Before I knew it, I started to drink every day once I was unemployed – which is an usual habit for me although, I do like a good dry cider with meals. I realized what was happening before it got to the point where it could be considered a “problem”. I don’t even think that it’s bad to drink frequently if it’s a reasonable amount – I just know for myself, I sleep better and feel better if I drink less. So, I nipped that one in the bud and now I’m more aware of how much I’m drinking, when, and why.

It’s normal to want to be sad – you lost your job! But alcohol isn’t the answer. Kitten videos are the answer.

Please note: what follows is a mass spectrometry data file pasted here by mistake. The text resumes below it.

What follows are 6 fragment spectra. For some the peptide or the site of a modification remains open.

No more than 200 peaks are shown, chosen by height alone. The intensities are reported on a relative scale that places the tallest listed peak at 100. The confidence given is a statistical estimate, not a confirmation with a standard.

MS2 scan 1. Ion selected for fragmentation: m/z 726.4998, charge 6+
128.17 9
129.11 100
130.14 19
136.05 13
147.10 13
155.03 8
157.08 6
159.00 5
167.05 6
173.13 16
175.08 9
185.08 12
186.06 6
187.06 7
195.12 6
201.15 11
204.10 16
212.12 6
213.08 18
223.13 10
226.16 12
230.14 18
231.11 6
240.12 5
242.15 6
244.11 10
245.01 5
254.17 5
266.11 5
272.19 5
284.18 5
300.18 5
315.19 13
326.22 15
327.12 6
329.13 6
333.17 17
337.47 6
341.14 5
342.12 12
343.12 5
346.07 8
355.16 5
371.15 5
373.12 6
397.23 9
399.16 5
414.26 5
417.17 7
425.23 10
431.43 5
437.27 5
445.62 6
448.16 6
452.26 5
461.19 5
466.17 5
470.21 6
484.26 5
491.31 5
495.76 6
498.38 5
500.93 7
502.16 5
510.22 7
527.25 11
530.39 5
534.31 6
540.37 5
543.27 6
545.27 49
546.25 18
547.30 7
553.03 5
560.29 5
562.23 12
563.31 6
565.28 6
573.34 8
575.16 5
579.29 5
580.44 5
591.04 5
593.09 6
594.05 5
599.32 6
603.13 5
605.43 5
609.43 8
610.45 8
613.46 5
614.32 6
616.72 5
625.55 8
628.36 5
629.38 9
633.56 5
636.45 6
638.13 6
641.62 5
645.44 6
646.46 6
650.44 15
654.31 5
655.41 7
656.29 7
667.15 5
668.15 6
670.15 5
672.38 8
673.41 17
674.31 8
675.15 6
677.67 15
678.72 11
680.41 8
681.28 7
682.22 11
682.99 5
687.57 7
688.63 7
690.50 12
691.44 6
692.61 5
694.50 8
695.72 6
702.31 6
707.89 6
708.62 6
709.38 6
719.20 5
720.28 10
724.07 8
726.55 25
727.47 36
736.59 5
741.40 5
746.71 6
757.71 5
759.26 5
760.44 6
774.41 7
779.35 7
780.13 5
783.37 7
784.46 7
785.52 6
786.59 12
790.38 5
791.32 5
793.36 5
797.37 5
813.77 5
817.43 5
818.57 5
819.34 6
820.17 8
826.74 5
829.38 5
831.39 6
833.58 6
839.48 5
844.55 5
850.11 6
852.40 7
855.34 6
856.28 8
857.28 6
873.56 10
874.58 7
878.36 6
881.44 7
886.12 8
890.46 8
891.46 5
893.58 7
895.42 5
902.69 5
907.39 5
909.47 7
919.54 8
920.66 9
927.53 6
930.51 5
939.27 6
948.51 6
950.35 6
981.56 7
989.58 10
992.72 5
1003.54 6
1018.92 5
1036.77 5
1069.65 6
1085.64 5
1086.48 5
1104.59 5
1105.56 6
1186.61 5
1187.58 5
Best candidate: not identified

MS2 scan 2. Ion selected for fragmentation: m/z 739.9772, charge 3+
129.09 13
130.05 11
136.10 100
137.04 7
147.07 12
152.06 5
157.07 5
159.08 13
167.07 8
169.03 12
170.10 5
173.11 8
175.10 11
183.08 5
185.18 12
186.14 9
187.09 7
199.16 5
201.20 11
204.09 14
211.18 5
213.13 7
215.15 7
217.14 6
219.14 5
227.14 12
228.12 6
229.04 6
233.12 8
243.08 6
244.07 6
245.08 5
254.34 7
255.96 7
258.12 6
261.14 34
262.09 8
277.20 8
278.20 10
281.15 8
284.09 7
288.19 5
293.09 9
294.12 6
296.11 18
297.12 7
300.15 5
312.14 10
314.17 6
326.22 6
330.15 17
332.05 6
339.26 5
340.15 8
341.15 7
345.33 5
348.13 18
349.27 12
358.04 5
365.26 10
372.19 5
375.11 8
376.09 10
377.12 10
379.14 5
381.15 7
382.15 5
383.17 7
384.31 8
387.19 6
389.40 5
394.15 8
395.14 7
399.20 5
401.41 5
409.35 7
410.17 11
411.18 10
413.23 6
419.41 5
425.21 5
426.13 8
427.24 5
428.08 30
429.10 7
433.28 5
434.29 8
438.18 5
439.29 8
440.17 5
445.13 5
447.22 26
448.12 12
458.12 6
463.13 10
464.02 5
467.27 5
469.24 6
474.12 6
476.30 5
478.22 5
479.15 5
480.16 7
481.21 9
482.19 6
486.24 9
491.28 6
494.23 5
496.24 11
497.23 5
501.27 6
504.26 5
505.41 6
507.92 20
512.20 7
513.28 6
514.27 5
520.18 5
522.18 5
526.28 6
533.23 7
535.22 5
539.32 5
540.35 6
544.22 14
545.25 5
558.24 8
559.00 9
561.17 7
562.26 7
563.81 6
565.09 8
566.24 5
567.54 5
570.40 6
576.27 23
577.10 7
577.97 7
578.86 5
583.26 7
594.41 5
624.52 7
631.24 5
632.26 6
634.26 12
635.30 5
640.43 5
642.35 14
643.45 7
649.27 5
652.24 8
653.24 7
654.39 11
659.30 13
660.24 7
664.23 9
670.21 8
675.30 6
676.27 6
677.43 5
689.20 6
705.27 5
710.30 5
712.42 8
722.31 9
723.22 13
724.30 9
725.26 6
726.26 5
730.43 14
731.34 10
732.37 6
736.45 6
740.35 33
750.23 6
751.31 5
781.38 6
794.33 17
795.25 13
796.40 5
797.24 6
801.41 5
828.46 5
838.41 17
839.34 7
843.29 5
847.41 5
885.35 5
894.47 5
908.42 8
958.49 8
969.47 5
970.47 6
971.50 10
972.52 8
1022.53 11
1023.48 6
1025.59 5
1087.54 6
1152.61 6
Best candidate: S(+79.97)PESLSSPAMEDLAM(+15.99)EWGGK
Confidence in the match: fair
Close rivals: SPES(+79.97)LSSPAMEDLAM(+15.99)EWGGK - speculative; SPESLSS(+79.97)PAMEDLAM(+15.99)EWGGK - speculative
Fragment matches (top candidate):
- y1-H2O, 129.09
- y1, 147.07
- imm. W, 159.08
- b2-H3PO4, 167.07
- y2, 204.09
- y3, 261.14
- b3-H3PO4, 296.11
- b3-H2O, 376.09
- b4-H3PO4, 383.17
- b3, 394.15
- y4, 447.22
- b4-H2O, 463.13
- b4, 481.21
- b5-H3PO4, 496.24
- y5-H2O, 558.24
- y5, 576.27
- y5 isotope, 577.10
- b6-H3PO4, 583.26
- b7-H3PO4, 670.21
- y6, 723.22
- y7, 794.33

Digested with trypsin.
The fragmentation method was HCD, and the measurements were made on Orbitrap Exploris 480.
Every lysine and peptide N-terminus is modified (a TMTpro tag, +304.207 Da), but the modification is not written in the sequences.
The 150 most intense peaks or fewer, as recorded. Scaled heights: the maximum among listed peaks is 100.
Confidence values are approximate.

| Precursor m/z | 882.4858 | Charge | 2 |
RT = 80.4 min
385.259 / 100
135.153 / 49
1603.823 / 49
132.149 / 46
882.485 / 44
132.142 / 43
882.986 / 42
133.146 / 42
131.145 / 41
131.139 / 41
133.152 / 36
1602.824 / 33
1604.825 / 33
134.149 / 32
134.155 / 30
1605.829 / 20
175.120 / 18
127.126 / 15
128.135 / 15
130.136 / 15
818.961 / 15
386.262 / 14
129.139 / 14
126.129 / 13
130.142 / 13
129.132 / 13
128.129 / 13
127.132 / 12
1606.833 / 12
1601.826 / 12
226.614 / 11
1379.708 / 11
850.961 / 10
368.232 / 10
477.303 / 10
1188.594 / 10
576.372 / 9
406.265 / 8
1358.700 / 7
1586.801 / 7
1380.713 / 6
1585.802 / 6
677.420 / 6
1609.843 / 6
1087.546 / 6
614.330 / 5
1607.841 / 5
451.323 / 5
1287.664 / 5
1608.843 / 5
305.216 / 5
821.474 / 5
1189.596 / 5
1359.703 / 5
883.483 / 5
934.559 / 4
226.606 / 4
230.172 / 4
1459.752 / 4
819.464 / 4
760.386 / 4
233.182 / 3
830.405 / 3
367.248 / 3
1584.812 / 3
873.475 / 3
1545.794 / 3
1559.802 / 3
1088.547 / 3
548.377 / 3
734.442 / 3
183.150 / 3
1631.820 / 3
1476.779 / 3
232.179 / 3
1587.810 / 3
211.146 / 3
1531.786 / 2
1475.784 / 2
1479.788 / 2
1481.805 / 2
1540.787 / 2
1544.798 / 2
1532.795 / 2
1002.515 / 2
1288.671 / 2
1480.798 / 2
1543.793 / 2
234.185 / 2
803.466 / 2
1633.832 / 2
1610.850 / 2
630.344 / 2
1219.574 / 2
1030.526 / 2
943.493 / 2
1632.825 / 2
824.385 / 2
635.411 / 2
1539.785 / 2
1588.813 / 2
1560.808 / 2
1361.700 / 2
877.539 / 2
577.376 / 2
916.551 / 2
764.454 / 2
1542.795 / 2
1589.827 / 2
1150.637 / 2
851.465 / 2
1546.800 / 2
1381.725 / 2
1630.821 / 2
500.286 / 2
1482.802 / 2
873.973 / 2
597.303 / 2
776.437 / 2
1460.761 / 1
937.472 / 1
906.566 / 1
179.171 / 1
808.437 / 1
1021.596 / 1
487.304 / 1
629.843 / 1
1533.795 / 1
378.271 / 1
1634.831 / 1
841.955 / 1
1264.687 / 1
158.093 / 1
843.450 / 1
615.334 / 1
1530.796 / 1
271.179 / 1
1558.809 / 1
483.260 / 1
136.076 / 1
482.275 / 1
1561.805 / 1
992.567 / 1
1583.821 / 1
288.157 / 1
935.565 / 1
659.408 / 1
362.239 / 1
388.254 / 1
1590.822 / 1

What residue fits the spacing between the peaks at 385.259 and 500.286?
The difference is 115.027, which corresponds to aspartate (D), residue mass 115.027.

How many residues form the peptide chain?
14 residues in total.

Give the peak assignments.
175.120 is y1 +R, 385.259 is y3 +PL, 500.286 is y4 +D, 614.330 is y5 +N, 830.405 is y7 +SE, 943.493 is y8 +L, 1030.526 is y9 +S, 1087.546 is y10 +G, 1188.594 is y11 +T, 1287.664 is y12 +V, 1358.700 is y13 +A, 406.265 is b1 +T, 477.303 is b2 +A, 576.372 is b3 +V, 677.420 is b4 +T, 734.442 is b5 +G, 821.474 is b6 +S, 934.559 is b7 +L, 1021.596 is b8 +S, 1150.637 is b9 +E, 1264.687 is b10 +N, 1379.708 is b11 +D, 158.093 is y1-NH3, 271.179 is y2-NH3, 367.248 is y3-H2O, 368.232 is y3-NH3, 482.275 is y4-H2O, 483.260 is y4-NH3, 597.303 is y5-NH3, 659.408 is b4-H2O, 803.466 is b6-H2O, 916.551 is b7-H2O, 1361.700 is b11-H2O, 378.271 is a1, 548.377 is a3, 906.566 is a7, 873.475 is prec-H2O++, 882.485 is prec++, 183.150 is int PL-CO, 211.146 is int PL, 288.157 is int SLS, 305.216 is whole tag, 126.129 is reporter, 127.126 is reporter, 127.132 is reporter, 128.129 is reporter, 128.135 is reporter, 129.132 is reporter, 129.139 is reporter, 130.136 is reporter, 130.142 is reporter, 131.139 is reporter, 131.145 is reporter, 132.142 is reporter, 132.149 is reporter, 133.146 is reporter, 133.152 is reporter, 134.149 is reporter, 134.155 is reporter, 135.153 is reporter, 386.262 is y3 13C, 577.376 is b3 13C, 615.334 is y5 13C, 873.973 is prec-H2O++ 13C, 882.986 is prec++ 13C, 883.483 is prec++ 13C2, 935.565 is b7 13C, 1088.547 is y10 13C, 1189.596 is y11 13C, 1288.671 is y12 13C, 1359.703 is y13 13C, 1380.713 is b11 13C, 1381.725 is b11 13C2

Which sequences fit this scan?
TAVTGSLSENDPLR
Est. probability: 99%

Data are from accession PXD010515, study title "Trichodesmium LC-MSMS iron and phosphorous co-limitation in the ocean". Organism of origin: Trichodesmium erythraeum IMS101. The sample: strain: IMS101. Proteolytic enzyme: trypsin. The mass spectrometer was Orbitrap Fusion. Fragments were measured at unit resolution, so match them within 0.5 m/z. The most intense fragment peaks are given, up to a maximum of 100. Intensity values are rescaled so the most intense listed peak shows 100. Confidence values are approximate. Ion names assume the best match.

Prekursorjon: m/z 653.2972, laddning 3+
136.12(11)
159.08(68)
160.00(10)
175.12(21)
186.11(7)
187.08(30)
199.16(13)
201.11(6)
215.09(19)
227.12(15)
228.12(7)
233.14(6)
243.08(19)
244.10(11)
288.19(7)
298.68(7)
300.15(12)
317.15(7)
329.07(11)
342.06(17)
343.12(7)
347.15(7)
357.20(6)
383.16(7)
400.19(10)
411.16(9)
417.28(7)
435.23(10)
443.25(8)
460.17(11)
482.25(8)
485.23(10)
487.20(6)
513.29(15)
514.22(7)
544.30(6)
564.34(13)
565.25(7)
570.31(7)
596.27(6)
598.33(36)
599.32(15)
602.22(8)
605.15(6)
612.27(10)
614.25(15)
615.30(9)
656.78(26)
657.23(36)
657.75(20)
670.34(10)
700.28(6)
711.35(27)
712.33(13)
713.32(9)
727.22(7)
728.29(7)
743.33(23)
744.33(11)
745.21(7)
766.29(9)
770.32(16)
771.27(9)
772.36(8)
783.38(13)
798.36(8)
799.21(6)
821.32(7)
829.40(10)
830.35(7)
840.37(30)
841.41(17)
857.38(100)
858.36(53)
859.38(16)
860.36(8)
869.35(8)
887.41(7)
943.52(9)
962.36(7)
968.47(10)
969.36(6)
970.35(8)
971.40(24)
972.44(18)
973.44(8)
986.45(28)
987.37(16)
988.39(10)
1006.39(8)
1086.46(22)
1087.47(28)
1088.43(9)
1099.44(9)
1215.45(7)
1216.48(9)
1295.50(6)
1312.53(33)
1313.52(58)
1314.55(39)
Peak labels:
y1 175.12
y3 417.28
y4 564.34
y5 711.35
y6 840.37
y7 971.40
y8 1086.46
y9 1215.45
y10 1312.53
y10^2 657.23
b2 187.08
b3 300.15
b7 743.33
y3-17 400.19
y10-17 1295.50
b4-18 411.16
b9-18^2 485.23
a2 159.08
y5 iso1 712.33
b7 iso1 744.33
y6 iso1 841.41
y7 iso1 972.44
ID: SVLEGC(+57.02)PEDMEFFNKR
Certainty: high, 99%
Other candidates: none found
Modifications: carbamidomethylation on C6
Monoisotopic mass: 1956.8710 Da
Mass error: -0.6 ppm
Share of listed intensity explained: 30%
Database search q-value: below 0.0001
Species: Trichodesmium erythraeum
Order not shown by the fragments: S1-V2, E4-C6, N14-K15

Step 7: Keep a schedule and be productive.

Going to bed at 2am multiple nights in a row doesn’t exactly make me feel ready to jump back into the job world. In fact, one could say it leads to sluggishness and laziness the next day. I have tried to schedule out my days to make time for friends and family, to read, to clean, and to apply to jobs. I’ve also set time aside to exercise and go on challenging bike rides. It all helps keep me in a headspace where I feel like I’m not being a total unemployed degenerate.

So, if you find yourself unemployed, don’t despair. It’s not the end of the world, life goes on. This, too, shall pass. Keep your head up. Paint yo’ nails. And get out there.

Michelle Wilson

Michelle Wilson

Feminist made from equal parts internet cats and soy lattes. Preferred habitat: on a bike. Follow her on Instagram for unnecessary selfies and nonsensical hashtags: m.e.wilson